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Source: ALGOP counts illegal vote to create a tie in the Whatley-Hovey election

ALGOP has concluded that Jay Hovey must trust his fate not to legally cast ballots but to a coin toss.

Alabama Senate candidate Jay Hovey, left, and incumbent Sen. Tom Whatley, right.

The Alabama Republican Party late Saturday, June 25, declared that the Senate District 27 contest between incumbent Republican state Senator Tom Whatley and Auburn City Councilman Jay Hovey was a tie, even though Hovey had won the election by one vote.

The ALGOP steering committee reached this conclusion after a four-hour hearing at the moot court at the office of Balch-Bingham in Birmingham by counting the vote of a woman whose provisional ballot was rejected because her name was not on the registered voter list. Also two defective absentee ballots were counted toward Whatley’s total. Further evidence during the ALGOP hearing asserts that approximately 90 illegal votes were cast by individuals living outside the district. APR reviewed documents and spoke to a verified source who confirmed the findings.

In a press statement announcing the election was declared a tie, the ALGOP said: “The tie will be broken in the same manner established for general elections set forth in Alabama Code 17-12-23.” That provision calls for the tie to be broken by lot. According to sources inside ALGOP who were granted anonymity to discuss sensitive matters, the election will be decided by a coin flip by ALGOP Chairman John Wahl, with Gov. Kay Ivey as a witness.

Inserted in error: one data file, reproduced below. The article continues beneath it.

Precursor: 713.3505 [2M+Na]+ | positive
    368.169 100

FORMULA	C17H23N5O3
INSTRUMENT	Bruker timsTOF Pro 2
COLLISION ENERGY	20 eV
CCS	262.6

The one vote

The one vote that cemented the tied election was cast by Patsy Kenney, who claimed that she had registered to vote on April 28, but was told she was not on the voter list when she went to cast her ballot for Whatley on May 24 in the Republican Primary. She was given a provisional ballot which was later rejected in the primary count. Kenney claimed that she registered to vote while applying for an Alabama driver’s license.

Whatley’s campaign pitched Kenney’s story to at least one news outlet before the June 25 hearing, which painted Kenney as a victim. Yellowhammer News reported Kenney’s story.

“I was extremely upset, from a young age I was always taught that voting is not only a right and privilege but a responsibility,” she said. “More importantly, when I found out there was a one vote difference in the Senate race, I had to reach out to someone because I just knew that my vote should have counted.”

However, when Kenney gave her deposition, which was used in the ALGOP hearing, she admitted that she had not registered to vote and didn’t receive an Alabama driver’s license.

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In her testimony, Kenney admitted that “she did not receive her Alabama driver’s license that day [April 28] because the ALEA officer gave her a form which her doctor was required to complete and send back to ALEA after he conducted an eye examination.” She also conceded that, “she did not pay any fee for her Alabama driver license, and although she stated that she told the driver license examiner that she wanted to change her voter registration, she admitted that she did not sign any forms at the DMV office.”